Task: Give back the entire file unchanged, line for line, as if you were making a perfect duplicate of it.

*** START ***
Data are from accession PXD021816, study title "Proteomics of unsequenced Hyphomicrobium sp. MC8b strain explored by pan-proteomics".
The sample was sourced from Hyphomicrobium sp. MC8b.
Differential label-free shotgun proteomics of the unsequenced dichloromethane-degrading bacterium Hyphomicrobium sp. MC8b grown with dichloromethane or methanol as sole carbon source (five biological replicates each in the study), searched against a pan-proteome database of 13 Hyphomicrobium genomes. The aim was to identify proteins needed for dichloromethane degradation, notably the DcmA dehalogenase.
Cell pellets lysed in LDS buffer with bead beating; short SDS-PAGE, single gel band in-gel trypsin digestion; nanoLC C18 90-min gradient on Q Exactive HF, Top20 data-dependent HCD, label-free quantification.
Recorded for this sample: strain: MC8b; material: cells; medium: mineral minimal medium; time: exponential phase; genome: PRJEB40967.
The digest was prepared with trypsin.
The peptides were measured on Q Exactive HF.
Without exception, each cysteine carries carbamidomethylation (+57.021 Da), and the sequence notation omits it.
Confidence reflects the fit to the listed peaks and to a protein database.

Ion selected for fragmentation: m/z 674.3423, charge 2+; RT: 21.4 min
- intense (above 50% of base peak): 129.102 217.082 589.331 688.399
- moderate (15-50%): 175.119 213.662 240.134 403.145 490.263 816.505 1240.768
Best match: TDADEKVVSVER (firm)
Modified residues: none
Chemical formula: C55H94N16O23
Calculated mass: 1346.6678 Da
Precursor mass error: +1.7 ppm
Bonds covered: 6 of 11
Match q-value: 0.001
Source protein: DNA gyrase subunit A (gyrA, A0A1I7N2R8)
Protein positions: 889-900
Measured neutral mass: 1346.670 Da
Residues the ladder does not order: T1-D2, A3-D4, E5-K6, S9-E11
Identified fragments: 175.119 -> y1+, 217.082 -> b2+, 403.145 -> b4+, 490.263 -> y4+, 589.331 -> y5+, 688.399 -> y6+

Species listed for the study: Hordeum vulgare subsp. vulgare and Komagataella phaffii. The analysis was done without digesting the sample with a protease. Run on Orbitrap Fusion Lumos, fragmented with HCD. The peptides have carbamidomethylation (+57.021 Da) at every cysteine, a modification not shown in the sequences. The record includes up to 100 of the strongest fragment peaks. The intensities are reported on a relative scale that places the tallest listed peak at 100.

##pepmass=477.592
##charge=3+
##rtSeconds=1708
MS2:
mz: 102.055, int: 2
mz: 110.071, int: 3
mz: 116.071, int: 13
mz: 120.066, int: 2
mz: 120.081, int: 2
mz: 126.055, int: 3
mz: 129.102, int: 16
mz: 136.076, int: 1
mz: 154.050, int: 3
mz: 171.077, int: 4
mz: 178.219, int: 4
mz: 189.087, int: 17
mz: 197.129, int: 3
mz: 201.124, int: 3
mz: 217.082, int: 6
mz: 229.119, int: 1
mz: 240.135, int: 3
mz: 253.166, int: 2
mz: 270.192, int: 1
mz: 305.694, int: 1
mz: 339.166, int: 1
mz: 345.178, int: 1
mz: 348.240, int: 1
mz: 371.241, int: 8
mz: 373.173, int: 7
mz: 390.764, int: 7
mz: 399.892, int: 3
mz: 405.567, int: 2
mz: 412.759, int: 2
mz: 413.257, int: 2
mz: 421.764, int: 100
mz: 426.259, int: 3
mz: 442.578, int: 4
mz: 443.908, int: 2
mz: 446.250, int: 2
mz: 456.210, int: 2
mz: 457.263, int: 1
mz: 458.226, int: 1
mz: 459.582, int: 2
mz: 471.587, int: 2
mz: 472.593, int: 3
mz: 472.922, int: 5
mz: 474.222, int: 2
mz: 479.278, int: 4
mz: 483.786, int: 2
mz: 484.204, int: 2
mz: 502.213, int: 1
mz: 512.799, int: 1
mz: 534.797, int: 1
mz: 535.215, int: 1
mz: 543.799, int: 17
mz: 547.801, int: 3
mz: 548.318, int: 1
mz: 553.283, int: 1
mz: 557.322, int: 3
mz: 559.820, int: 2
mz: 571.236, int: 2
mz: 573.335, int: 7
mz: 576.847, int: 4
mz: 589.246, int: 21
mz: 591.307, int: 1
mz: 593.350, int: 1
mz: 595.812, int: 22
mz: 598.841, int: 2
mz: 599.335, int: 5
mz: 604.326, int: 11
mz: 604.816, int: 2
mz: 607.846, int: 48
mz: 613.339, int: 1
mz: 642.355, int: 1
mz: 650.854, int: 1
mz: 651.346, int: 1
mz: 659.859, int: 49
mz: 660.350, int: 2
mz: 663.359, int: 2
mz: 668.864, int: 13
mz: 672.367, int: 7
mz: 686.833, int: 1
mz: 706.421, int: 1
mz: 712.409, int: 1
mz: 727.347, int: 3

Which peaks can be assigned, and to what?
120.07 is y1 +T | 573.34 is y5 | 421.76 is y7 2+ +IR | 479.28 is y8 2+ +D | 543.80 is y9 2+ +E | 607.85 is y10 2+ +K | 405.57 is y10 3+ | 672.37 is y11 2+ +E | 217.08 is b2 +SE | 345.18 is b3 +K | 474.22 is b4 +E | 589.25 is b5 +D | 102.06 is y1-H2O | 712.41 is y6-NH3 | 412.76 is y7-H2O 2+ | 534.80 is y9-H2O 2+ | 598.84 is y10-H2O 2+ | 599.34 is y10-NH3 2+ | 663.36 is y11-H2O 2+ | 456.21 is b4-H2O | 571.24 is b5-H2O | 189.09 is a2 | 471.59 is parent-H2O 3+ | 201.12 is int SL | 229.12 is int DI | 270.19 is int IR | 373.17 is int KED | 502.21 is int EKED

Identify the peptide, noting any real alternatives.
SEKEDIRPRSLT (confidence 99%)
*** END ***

Data are from accession PXD021816, study title "Proteomics of unsequenced Hyphomicrobium sp. MC8b strain explored by pan-proteomics".
The sample was sourced from Hyphomicrobium sp. MC8b.
Differential label-free shotgun proteomics of the unsequenced dichloromethane-degrading bacterium Hyphomicrobium sp. MC8b grown with dichloromethane or methanol as sole carbon source (five biological replicates each in the study), searched against a pan-proteome database of 13 Hyphomicrobium genomes. The aim was to identify proteins needed for dichloromethane degradation, notably the DcmA dehalogenase.
Cell pellets lysed in LDS buffer with bead beating; short SDS-PAGE, single gel band in-gel trypsin digestion; nanoLC C18 90-min gradient on Q Exactive HF, Top20 data-dependent HCD, label-free quantification.
Recorded for this sample: strain: MC8b; material: cells; medium: mineral minimal medium; time: exponential phase; genome: PRJEB40967.
The digest was prepared with trypsin.
The peptides were measured on Q Exactive HF.
Without exception, each cysteine carries carbamidomethylation (+57.021 Da), and the sequence notation omits it.
Confidence reflects the fit to the listed peaks and to a protein database.

Ion selected for fragmentation: m/z 674.3423, charge 2+; RT: 21.4 min
- intense (above 50% of base peak): 129.102 217.082 589.331 688.399
- moderate (15-50%): 175.119 213.662 240.134 403.145 490.263 816.505 1240.768
Best match: TDADEKVVSVER (firm)
Modified residues: none
Chemical formula: C55H94N16O23
Calculated mass: 1346.6678 Da
Precursor mass error: +1.7 ppm
Bonds covered: 6 of 11
Match q-value: 0.001
Source protein: DNA gyrase subunit A (gyrA, A0A1I7N2R8)
Protein positions: 889-900
Measured neutral mass: 1346.670 Da
Residues the ladder does not order: T1-D2, A3-D4, E5-K6, S9-E11
Identified fragments: 175.119 -> y1+, 217.082 -> b2+, 403.145 -> b4+, 490.263 -> y4+, 589.331 -> y5+, 688.399 -> y6+

Species listed for the study: Hordeum vulgare subsp. vulgare and Komagataella phaffii. The analysis was done without digesting the sample with a protease. Run on Orbitrap Fusion Lumos, fragmented with HCD. The peptides have carbamidomethylation (+57.021 Da) at every cysteine, a modification not shown in the sequences. The record includes up to 100 of the strongest fragment peaks. The intensities are reported on a relative scale that places the tallest listed peak at 100.

##pepmass=477.592
##charge=3+
##rtSeconds=1708
MS2:
mz: 102.055, int: 2
mz: 110.071, int: 3
mz: 116.071, int: 13
mz: 120.066, int: 2
mz: 120.081, int: 2
mz: 126.055, int: 3
mz: 129.102, int: 16
mz: 136.076, int: 1
mz: 154.050, int: 3
mz: 171.077, int: 4
mz: 178.219, int: 4
mz: 189.087, int: 17
mz: 197.129, int: 3
mz: 201.124, int: 3
mz: 217.082, int: 6
mz: 229.119, int: 1
mz: 240.135, int: 3
mz: 253.166, int: 2
mz: 270.192, int: 1
mz: 305.694, int: 1
mz: 339.166, int: 1
mz: 345.178, int: 1
mz: 348.240, int: 1
mz: 371.241, int: 8
mz: 373.173, int: 7
mz: 390.764, int: 7
mz: 399.892, int: 3
mz: 405.567, int: 2
mz: 412.759, int: 2
mz: 413.257, int: 2
mz: 421.764, int: 100
mz: 426.259, int: 3
mz: 442.578, int: 4
mz: 443.908, int: 2
mz: 446.250, int: 2
mz: 456.210, int: 2
mz: 457.263, int: 1
mz: 458.226, int: 1
mz: 459.582, int: 2
mz: 471.587, int: 2
mz: 472.593, int: 3
mz: 472.922, int: 5
mz: 474.222, int: 2
mz: 479.278, int: 4
mz: 483.786, int: 2
mz: 484.204, int: 2
mz: 502.213, int: 1
mz: 512.799, int: 1
mz: 534.797, int: 1
mz: 535.215, int: 1
mz: 543.799, int: 17
mz: 547.801, int: 3
mz: 548.318, int: 1
mz: 553.283, int: 1
mz: 557.322, int: 3
mz: 559.820, int: 2
mz: 571.236, int: 2
mz: 573.335, int: 7
mz: 576.847, int: 4
mz: 589.246, int: 21
mz: 591.307, int: 1
mz: 593.350, int: 1
mz: 595.812, int: 22
mz: 598.841, int: 2
mz: 599.335, int: 5
mz: 604.326, int: 11
mz: 604.816, int: 2
mz: 607.846, int: 48
mz: 613.339, int: 1
mz: 642.355, int: 1
mz: 650.854, int: 1
mz: 651.346, int: 1
mz: 659.859, int: 49
mz: 660.350, int: 2
mz: 663.359, int: 2
mz: 668.864, int: 13
mz: 672.367, int: 7
mz: 686.833, int: 1
mz: 706.421, int: 1
mz: 712.409, int: 1
mz: 727.347, int: 3

Which peaks can be assigned, and to what?
120.07 is y1 +T | 573.34 is y5 | 421.76 is y7 2+ +IR | 479.28 is y8 2+ +D | 543.80 is y9 2+ +E | 607.85 is y10 2+ +K | 405.57 is y10 3+ | 672.37 is y11 2+ +E | 217.08 is b2 +SE | 345.18 is b3 +K | 474.22 is b4 +E | 589.25 is b5 +D | 102.06 is y1-H2O | 712.41 is y6-NH3 | 412.76 is y7-H2O 2+ | 534.80 is y9-H2O 2+ | 598.84 is y10-H2O 2+ | 599.34 is y10-NH3 2+ | 663.36 is y11-H2O 2+ | 456.21 is b4-H2O | 571.24 is b5-H2O | 189.09 is a2 | 471.59 is parent-H2O 3+ | 201.12 is int SL | 229.12 is int DI | 270.19 is int IR | 373.17 is int KED | 502.21 is int EKED

Identify the peptide, noting any real alternatives.
SEKEDIRPRSLT (confidence 99%)